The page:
In our work as executive coaches over the past several years, we’ve found that many highly successful women in particular suffer from the Impostor Syndrome – a fear that they haven’t earned their success and that they will one day be proven to be a fraud.

The Impostor Syndrome doesn’t impact only women; in fact, about two-thirds of all executives we’ve coached over the past few years exhibited signs of it. But it is very consistently an issue with the women we coach. These women don’t call their issues “Impostor Syndrome,” but they talk about its symptoms: lack of confidence, not ‘leaning in,’ perfectionism, overwork. These behaviors emerge because they feel they aren’t good enough, they’re not the right fit and they don’t have the right credentials.

A highly self-motivated, over-achieving woman may feel like she has been under the microscope her entire career. So, understandably, she becomes hyper-vigilant about her image and keeping it polished – and that drives her farther and farther from her authentic self.

Anyone who has a deep sense of “I don’t naturally belong here,” – including people of color and those who are “different” in terms of economic, educational or cultural background – may also feel like impostors. The Impostor Syndrome, coupled with the constant digital curation of our careers and lives, makes honesty and authenticity a challenge. Showing doubt or talking about struggles or admitting to mistakes is frightening.

We have to get away from this mentality. We need to be able to share our struggles because those struggles are what help us become more effective, more compassionate and more successful individuals.

We don’t have to start baring our souls on Facebook (too many people do that already!), but we do need to start opening up to people we trust. We might just find that others – sometimes those, in fact, that we respect and admire the most – have some of the very same fears and challenges that we do. Talks with them can help us realize the flaws in our own self-perceptions. And that’s an important step in ridding ourselves of negative beliefs about our own abilities and enhancing our performance as a leader.

Many of us feel compelled to cultivate a strong digital brand that positions us for success – and that’s ok. These days, there’s really no way of getting around it. Just don’t forget that the real you still needs tending too.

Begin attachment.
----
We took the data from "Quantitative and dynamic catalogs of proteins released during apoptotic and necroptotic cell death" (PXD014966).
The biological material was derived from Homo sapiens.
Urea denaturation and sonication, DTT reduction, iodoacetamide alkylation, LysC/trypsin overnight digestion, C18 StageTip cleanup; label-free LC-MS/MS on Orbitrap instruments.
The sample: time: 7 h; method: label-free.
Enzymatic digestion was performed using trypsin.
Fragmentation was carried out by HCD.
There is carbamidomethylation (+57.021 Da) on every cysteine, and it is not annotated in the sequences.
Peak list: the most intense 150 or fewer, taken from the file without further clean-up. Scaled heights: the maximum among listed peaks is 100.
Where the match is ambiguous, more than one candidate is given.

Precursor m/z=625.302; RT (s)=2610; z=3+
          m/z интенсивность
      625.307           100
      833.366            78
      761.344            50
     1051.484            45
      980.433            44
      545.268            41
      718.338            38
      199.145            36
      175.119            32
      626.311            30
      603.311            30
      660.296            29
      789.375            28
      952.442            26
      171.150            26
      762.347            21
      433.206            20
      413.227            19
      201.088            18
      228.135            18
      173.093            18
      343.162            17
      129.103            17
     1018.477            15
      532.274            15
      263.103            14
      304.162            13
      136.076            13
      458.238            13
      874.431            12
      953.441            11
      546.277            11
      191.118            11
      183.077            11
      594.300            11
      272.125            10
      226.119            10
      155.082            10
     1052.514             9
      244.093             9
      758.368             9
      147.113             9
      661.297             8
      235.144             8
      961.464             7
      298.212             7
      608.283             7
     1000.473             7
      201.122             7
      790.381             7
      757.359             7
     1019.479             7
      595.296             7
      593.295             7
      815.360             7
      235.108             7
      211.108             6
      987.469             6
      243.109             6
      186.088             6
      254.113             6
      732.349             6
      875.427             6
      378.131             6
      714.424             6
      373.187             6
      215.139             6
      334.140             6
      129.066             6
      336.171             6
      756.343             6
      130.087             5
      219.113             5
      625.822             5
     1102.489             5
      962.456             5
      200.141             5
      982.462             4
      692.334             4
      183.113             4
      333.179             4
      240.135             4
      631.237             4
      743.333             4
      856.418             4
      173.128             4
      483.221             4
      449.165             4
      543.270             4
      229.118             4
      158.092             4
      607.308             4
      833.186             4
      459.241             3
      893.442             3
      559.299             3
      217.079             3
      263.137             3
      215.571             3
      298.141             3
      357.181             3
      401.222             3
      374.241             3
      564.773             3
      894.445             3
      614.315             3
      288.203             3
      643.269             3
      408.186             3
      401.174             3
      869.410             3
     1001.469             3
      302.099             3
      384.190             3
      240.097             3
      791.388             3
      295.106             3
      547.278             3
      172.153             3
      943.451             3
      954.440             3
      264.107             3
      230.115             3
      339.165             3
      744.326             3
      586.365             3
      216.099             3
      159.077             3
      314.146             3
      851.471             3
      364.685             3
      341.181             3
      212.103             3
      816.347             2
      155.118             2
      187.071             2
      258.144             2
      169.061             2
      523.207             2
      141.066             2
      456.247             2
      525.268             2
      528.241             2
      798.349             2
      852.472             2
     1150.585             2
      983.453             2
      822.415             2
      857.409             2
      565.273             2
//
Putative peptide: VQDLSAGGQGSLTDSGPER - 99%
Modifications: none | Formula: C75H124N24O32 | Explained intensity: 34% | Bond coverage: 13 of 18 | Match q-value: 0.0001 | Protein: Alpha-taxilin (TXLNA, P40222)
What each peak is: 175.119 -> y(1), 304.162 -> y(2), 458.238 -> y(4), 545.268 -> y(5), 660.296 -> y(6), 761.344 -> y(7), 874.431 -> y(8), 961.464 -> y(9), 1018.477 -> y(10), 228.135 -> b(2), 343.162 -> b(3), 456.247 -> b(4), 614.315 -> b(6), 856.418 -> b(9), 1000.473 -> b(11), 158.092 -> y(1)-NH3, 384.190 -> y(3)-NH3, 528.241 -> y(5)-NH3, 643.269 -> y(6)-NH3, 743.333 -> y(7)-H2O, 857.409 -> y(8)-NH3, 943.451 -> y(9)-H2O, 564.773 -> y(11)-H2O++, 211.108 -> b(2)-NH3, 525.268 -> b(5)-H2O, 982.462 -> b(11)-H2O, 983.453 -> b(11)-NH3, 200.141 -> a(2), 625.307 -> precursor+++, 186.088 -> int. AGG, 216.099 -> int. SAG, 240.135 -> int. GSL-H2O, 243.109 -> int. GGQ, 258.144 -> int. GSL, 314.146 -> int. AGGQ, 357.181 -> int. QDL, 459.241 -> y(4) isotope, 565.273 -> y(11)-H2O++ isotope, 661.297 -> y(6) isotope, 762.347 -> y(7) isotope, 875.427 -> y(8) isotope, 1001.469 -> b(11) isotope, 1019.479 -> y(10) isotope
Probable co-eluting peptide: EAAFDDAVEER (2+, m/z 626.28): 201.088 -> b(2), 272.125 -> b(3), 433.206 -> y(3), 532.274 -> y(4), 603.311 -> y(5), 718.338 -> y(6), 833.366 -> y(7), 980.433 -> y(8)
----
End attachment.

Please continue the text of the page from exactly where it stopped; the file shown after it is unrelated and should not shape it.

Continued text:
Portia Mount, senior vice president and chief of staff at the Center for Creative Leadership, and Susan Tardanico, founding partner and CEO of the Authentic Leadership Alliance, are co-authors of Beating the Impostor Syndrome (CCL Press, 2014).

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Microsoft CEO Says Trust the System

“It’s not really about asking for the raise, but knowing and having faith that the system will actually give you the right raises as you go along.” said Satya Nadella, CEO of Microsoft.

I found this statement interesting, not because it was related to women and asking for a pay raise (that’s another topic altogether), but because it clearly demonstrated what Mr. Nadella believes happens in organizations. He believes that people get raises and are given more responsibility because they have faith in the system.

Really? Is that how people get raises and get promoted? Is that what you believe? That is certainly one perspective. And I’m not surprised it is his perspective, because he is a CEO.

His perspective is consistent with what I found in a research project a few years ago. In that study I asked a sample of 2700 respondents whether people get ahead because of their performance or because of their skill at office politics. What I found is consistent with the belief system Mr. Nadella espoused: People at higher levels are more likely to believe that employees get ahead because of their performance, while people at lower levels are more likely to believe that employees get ahead because of their skill at office politics.

It is understandable that leaders believe that they have achieved their positions primarily because of their performance, and that they believe others get ahead as a result of performance. At the same time, leaders need to realize that those below them in the organization do not have the same belief about why people get ahead within an organization. The lower you go in an organization the more likely people are to say that others above them got there because of their skill at office politics rather than because of performance.

If it wasn’t clear before, the outcry over Nadella’s comments makes it clear that leaders need to think very carefully about how they communicate regarding how people get ahead within their organization. While pushing a performance-based explanation is understandable, leaders need to realize that to many of those lower in the organization the explanation may be perceived as self-congratulatory, ignorant of reality, or deliberately deceptive. Rarely is it going to be perceived as completely honest and accurate.